On Friday we received a very exciting email: a parcel was ready for pickup at our US post office box. Why was it so exciting? Simple. We only had one thing on order. Our Loco Libre Cayenne Pepper underquilts and Jalapeno Pepper topquilts! I can hear all the “Whuuuuut?”‘s. Lemme ‘splain. No. Lemme sum up. If you’ve read our review of the ENO Ember 2 underquilt (and other kvetching), you’ll know that I was less than happy with its performance AND design. NMBL wasn’t particularly enamoured with hers either. It’s just not a well thought out product. While ENO does have more robust offerings for underquilts, like the adjustable Vulcan, we decided to go with the made-to-spec Loco Libre offerings. They are well reviewed by other hammockers for their design and warmth. With a custom fit cost of only $10US more per underquilt compared to the Vulcan, we took the plunge.
Now lemme ‘splain. First, this isn’t really a review. It’s an un-boxing of the Loco Libre gear, some first impressions, and physical comparison between the Cayenne Pepper and the Ember 2. The Cayenne Pepper, Jalapeno Pepper, and Ember 2 all have synthetic insulation. Both of our current sleeping bags are also synthetic. We don’t ride our motorcycles when the weather drops below freezing so there is no need for us to buy down filled bedding.
To the un-boxing! We were very happy with the the way the items were packed. There was little chance of the quilts being damaged in shipment. As per the label on the top of the box, I didn’t open it with a sharp knife. Thanks for the heads up!
Aren’t those pics great? And by that I mean the subject, not the photography. We were salivating as we pulled the quilts out of the box. I think the stuff sacks are the Argon 90 nylon which the quilts are made of as well. This stuff is wind and water resistant and, according to Loco Libre, is very tough. Good. It has to survive being stuffed into motorcycle cases.
Would you look at those beauties! The underquilts look great right from the get go. The materials seem robust and have a great feel. Both NMBL and I opted for the Woobie Snap bivvy sac option on the underquilts in the event we can’t hang our hammocks. At least we can bed down on the ground with some warmth. Two notables with these underquilts are the primary/secondary suspension systems which stop the quilts from bunching up in the middle and the down filled draft collars that prevent cold air from seeping in on the ends. These no-charge extra features go hand-in-hand with what looks like some quality construction.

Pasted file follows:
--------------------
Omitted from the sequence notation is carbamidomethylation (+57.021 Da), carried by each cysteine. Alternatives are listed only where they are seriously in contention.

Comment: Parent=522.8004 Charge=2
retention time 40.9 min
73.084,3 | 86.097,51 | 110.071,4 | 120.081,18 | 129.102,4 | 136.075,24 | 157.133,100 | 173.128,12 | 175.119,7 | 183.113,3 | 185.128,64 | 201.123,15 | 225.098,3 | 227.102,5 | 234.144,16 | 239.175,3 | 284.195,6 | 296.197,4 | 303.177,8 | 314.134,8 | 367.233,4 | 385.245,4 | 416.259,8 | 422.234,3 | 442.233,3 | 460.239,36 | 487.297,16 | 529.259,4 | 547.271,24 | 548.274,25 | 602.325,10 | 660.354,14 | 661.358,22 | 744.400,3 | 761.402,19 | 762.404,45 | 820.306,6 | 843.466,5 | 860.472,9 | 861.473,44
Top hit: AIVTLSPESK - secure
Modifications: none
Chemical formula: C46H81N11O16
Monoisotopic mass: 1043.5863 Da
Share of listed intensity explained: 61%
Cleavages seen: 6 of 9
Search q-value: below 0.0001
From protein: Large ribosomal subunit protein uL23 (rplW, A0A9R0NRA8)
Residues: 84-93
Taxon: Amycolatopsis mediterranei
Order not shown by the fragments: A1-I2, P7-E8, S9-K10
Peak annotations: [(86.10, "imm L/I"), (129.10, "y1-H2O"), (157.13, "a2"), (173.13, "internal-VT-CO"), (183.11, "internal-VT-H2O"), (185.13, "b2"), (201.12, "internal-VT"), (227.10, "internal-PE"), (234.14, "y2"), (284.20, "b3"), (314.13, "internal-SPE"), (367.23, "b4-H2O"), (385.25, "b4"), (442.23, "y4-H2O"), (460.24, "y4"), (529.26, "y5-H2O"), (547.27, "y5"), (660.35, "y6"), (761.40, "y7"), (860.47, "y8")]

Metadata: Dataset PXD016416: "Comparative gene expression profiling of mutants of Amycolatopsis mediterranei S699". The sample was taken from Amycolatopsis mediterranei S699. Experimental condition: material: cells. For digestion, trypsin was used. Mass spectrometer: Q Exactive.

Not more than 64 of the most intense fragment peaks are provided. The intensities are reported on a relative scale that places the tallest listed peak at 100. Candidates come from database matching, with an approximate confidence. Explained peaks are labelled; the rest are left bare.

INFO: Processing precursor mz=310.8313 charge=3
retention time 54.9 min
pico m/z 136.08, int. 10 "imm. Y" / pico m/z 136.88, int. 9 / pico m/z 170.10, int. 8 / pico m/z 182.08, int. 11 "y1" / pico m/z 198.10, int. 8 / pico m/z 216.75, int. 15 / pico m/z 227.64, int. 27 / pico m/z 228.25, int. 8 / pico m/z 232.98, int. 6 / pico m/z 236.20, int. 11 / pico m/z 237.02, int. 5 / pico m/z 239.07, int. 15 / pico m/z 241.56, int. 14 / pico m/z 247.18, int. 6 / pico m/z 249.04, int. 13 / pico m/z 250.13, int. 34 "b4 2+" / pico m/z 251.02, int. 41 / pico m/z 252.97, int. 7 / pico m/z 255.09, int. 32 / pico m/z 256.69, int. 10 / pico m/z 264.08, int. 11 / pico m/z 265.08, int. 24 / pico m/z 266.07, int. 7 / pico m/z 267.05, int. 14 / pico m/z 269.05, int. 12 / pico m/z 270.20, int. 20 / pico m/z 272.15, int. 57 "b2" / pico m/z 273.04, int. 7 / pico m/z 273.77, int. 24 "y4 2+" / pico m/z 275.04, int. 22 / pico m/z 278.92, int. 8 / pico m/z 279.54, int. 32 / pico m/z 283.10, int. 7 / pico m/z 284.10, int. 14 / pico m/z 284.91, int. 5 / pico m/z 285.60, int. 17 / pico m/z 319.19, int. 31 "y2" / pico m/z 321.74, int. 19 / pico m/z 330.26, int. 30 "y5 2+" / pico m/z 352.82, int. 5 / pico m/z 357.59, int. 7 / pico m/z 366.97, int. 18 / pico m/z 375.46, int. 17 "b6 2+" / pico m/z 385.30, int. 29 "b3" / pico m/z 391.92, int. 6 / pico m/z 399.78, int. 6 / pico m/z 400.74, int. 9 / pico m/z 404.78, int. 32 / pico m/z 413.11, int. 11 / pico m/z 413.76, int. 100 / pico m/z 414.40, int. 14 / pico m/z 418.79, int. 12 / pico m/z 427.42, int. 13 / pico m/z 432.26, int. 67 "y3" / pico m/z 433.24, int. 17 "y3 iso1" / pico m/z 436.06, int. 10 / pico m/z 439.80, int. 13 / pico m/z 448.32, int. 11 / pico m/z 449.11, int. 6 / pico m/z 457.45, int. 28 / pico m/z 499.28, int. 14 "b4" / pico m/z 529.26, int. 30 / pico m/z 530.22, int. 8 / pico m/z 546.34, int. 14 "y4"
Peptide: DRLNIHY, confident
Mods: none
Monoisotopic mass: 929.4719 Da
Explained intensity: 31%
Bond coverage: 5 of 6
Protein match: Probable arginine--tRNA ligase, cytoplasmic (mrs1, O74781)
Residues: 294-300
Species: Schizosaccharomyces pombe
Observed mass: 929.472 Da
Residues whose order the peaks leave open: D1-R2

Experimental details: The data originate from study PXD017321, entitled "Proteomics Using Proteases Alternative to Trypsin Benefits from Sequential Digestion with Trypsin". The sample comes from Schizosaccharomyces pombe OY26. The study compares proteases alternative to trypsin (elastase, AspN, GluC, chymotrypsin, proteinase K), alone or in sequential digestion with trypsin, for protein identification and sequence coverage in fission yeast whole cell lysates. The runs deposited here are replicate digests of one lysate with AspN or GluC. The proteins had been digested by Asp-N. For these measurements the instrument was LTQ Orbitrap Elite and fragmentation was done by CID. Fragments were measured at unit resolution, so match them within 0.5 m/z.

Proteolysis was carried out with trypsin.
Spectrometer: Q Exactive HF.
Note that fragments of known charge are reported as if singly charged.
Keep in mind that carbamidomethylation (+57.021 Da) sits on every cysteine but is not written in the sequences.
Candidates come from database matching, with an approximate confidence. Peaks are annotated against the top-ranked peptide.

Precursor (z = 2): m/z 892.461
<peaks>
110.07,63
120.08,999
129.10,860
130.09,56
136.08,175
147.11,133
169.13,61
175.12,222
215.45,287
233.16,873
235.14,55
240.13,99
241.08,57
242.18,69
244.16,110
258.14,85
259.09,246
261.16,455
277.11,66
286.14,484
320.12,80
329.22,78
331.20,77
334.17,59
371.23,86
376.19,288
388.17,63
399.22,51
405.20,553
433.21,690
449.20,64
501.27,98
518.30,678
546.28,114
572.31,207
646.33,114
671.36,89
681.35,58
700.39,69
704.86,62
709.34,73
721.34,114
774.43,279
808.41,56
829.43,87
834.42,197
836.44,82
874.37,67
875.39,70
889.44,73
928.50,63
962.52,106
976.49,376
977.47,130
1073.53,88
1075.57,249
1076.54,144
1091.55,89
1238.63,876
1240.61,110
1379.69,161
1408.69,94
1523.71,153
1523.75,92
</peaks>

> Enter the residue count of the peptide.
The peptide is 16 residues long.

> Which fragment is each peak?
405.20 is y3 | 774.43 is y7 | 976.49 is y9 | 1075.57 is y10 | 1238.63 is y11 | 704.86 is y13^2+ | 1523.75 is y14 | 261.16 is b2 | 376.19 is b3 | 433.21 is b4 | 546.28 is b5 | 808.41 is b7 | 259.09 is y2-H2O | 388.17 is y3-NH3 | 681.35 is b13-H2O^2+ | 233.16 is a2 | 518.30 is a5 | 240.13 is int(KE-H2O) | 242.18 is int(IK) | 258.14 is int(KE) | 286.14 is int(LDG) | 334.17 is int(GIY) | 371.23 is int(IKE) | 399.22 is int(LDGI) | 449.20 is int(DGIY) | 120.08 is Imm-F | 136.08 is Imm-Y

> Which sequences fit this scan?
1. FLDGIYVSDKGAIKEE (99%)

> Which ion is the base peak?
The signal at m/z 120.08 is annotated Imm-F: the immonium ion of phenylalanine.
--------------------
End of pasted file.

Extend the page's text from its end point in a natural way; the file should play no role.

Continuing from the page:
See what I mean? It’s a well thought out and well constructed underquilt. I can’t wait to get this out in the wild and keep my backside warm. And my feet. And shoulders. Because it’s shaped like a sleeping bag rather than a… salmon fillet? No kidding. Take a look at the next set of pictures.
In a direct comparison the ENO Ember 2 just doesn’t physically compare to the Loco Libre Cayenne Pepper underquilt. In a hammock you sleep on a bit of a diagonal rather than right down the middle. This flattens out the hammock to give you a nice sleeping surface. Do that with the Ember 2 attached and you’re immediately sleeping with at least one spot on your body uncovered. If you’re tallish like me you’ll be feeling the cold on two or more spots. The Ember 2 just isn’t made for regular adult sized humans. The Cayenne Pepper is customizable to your size and needs. Just contact George and Loco Libre or go on the website and use the underquilt builder. But don’t forget your topquilt.
The Jalapeno Pepper top quilts are built to the same standards as their underquilt compadre’s. The great thing about the topquilt is that it can be used as a stand alone blanket or as an addition to your sleeping bag. More layers when needed are good. NMBL and I are expecting great things from these new tools in our box. We’re hoping to get out this coming weekend and give them a try. The real test will come when we’re out touring. Expect a solid review after that happens, probably on the Victoria Day long weekend.
Thanks for reading!